Like many other pharmaceutical companies, Boehringer has experienced challenges with HCPs which have the potential to cause critical problems in late stages of the pharmaceutical development and could ultimately result in project termination.

The challenge when using mass spectrometry for HCP analysis is the low amounts of HCPs and the high dynamic range (up to 6 orders of magnitude) which influences detectability, especially in samples from the downstream process. This can be mitigated by decreasing the dynamic range through sample preparation (native digest or other methods of mAB depletion or HCP enrichment) or by increasing the sensitivity of the mass spectrometer.

In one case, the team at Boehringer examined a mAb that was being degraded by an unknown HCP. mRNA sequencing showed expression of 20 HCPs of potential concern, but only 2 were found in the HCCF. Using a PRM MS assay, it was determined that cell age did not correlate with increased expression of these proteases. This enabled the choice of a new cell line with a low expression of the proteases, i.e. a greater chance to deplete them during the downstream process, for subsequent development phases, as well as the option of doing a knockout.

Divya Chandra, Principal Scientist, Merck & Co. Inc., also spoke about strategies for controlling polysorbate-degrading HCPs and ensuring robustness of the manufacturing process and HCP clearance for biologics in Merck’s pipeline in her presentation on Novel Approaches and a Holistic Process – Analytical Control Strategy for Host-Cell Protein Clearance and Control During Biologics’ Production.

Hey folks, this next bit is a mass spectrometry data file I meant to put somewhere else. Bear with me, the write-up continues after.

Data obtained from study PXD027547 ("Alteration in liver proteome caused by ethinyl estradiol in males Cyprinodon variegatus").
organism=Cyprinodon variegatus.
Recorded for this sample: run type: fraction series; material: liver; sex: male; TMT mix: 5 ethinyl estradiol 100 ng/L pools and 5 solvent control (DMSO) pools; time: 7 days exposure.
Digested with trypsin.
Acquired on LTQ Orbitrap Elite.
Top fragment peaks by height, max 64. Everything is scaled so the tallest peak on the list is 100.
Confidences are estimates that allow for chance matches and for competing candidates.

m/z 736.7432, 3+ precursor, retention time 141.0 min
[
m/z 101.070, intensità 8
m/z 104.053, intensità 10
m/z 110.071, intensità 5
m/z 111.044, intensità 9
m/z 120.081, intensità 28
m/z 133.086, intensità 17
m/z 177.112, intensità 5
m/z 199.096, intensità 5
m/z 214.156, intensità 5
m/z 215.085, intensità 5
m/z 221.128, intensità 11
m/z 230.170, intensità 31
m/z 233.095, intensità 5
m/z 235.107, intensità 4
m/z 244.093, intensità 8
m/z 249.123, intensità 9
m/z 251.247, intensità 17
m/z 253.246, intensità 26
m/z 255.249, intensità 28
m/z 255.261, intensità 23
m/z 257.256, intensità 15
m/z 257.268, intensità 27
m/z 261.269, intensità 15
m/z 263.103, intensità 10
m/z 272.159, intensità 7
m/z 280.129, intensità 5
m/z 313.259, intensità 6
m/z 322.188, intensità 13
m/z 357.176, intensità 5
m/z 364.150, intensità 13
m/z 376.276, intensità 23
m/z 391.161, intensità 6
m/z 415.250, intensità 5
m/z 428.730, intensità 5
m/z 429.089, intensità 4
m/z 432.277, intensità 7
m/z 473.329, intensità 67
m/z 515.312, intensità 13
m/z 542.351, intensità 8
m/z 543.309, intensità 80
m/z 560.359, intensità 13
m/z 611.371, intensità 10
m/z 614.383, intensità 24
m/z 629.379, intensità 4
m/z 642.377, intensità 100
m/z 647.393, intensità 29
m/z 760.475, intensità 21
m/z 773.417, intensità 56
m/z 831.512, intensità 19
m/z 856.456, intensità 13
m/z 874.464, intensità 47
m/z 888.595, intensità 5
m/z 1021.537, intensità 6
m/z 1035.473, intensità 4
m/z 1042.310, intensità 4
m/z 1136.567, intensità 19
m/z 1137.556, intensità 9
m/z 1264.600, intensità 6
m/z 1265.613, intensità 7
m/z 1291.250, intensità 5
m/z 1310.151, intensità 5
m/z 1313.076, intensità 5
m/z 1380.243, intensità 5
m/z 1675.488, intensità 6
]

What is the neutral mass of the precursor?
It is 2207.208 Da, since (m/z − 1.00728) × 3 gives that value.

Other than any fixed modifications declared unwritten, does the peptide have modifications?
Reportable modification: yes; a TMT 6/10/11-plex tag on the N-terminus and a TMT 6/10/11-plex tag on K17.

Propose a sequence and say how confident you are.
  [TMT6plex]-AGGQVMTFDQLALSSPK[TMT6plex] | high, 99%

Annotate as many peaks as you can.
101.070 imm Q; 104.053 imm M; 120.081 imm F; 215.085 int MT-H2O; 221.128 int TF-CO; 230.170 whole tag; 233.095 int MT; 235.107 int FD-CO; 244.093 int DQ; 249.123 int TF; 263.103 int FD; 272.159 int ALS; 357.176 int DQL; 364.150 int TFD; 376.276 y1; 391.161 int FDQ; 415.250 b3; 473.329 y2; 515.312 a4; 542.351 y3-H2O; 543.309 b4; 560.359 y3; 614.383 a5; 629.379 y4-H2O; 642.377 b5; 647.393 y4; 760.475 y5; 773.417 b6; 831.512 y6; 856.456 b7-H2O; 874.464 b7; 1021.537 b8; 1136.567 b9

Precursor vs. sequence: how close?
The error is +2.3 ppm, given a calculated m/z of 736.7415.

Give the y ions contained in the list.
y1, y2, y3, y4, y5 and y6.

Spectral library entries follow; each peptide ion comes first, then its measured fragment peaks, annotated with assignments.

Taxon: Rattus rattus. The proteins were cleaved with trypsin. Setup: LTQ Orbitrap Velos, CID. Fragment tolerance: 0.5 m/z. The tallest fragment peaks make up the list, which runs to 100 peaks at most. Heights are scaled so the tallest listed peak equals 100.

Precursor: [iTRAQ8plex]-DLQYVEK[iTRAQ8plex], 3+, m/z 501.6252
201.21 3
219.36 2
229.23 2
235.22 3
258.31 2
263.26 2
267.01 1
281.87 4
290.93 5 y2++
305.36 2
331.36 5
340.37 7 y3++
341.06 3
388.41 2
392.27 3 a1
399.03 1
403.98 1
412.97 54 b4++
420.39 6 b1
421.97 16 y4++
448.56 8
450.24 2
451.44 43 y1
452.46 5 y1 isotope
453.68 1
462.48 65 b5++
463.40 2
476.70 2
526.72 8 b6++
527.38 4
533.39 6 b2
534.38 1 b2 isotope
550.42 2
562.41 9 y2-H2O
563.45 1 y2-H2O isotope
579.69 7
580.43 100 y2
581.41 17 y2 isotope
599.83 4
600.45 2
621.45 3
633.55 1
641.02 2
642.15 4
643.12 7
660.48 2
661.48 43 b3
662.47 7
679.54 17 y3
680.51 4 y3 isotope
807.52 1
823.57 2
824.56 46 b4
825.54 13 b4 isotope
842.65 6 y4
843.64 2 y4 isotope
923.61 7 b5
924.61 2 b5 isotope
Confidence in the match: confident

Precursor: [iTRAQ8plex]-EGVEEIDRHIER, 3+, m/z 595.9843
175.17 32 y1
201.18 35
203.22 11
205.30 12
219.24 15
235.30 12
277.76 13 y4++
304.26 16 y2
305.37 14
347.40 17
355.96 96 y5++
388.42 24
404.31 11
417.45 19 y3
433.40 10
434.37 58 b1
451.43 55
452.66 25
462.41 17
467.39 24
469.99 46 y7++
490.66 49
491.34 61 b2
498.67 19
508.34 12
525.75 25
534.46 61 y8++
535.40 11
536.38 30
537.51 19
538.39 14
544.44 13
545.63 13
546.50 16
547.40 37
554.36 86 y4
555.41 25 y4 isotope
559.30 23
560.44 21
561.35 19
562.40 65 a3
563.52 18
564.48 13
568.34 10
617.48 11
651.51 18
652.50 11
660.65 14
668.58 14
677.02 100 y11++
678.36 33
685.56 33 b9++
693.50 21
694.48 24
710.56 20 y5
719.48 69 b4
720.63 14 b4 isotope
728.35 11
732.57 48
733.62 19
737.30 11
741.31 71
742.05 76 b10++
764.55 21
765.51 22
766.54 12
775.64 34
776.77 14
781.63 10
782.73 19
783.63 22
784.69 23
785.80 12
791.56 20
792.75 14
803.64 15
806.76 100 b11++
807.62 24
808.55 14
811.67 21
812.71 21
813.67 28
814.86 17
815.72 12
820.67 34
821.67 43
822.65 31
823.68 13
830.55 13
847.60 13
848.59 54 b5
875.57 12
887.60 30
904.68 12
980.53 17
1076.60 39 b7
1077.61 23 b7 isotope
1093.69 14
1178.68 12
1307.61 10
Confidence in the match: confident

The outlined strategies for HCP control included cell line development (knockout/knockdown, alternative cell lines), upstream (media, feed, environmental factors), downstream (chromatography, filtration, loading, resin/buffer conditions), and formulation (materials, inhibitors, alternative surfactants).

In one case study, the team at Merck used a holistic approach for the downstream process of a mAb in commercial process development, specifically addressing lipase clearance and polysorbate degradation risk to ensure the stability of the drug product over its desired shelf life. After concentration, the product in question showed significant polysorbate degradation in short-term stability studies.

Among the tools used by Merck were ELISA, LC-MS, LC-MRM, and an Enzymatic Activity Assay for quantitation and identification of total HCP and individual HCPs of concern.

Finally, our own Victor Chrone et al from Alphalyse had brought a scientific poster on how to use an MRM MS-assay to screen for polysorbate degrading proteins.

Proactively identifying and addressing polysorbate-degrading host cell proteins (HCPs) in mAb products can prevent costly and time-consuming late-stage changes to the manufacturing process.

For this reason, Alphalyse has developed a highly sensitive, reproducible mass spectrometry (MS)-based Multiple Reaction Monitoring (MRM) assay for detection of polysorbate-degrading HCPs in mAb products.

You can download the poster here:

Poster: Sensitive MS-based lipase assay for mAb products

3. Patient safety and risk assessment

With the increased use of mass spectrometry and the details we get from this analysis it is of course relevant to discuss risk assessment.

Fengqiang Wang, Principal Scientist, Merck and Co. Inc., and Ying Zhang, Director, Sarepta Therapeutics, opened their presentation on the BioPhorum Development Group – A Multi-company Comprehensive Guidance to Assess Clinical Safety Risks of Individual HCPs, Incorporating Regulatory Considerations and Industry Experience by quoting Aristotle: “The more you know, the more you know you don’t know.”